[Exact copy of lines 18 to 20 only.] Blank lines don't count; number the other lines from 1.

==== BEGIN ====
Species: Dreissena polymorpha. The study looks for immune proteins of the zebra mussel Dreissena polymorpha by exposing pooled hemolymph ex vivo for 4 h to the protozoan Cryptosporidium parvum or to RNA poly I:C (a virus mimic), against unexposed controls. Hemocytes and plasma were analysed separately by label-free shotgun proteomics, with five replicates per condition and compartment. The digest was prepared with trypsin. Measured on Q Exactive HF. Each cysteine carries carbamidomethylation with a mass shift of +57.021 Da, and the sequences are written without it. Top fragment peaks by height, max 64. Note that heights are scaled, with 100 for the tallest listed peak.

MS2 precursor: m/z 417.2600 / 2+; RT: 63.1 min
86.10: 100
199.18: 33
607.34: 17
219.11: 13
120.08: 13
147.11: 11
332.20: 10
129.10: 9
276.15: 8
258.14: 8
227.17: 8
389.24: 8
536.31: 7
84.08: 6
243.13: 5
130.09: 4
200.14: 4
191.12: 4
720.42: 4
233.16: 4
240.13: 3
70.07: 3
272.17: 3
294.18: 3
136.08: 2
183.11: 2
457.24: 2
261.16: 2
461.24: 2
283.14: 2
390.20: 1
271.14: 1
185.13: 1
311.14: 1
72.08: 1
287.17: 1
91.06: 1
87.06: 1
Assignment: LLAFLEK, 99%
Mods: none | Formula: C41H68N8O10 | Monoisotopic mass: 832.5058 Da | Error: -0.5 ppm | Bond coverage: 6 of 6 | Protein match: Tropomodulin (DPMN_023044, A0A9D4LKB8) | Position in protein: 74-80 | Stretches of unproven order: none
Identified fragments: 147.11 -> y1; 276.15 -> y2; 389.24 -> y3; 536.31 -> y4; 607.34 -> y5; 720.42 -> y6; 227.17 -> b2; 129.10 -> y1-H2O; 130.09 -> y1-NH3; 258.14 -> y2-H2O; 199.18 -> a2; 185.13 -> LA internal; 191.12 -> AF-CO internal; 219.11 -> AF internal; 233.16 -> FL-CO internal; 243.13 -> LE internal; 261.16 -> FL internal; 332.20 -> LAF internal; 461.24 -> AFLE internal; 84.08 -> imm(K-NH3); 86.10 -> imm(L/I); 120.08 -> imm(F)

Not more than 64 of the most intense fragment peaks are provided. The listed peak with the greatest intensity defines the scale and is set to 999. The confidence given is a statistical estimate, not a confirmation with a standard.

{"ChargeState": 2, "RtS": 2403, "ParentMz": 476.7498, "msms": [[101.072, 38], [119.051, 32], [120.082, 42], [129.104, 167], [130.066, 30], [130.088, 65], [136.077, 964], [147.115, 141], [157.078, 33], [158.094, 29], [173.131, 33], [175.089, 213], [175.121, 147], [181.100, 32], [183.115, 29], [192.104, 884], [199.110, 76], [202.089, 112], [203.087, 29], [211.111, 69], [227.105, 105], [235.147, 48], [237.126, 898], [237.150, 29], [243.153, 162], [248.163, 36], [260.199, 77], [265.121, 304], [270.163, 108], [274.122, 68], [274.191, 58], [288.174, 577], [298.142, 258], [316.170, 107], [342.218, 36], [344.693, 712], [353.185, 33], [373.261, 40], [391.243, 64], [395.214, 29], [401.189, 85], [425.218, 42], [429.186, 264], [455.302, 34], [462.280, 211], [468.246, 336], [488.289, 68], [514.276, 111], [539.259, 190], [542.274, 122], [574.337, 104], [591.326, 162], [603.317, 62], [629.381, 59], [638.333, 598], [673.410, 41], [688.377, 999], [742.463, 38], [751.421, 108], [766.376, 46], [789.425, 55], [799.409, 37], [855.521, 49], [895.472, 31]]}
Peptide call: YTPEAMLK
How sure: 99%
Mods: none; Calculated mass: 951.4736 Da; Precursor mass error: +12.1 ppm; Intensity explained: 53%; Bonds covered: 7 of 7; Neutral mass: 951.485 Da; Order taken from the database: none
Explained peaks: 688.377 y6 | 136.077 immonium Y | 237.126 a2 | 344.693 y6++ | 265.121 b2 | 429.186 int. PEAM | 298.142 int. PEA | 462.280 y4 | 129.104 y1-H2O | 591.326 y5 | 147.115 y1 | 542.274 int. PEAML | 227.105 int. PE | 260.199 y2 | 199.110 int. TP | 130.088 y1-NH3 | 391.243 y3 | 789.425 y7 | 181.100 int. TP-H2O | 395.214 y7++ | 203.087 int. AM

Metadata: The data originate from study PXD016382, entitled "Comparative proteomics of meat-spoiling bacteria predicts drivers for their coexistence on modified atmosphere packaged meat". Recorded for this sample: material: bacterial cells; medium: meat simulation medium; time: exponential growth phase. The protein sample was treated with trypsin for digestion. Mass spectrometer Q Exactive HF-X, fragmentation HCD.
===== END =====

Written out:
130.09: 4
200.14: 4
191.12: 4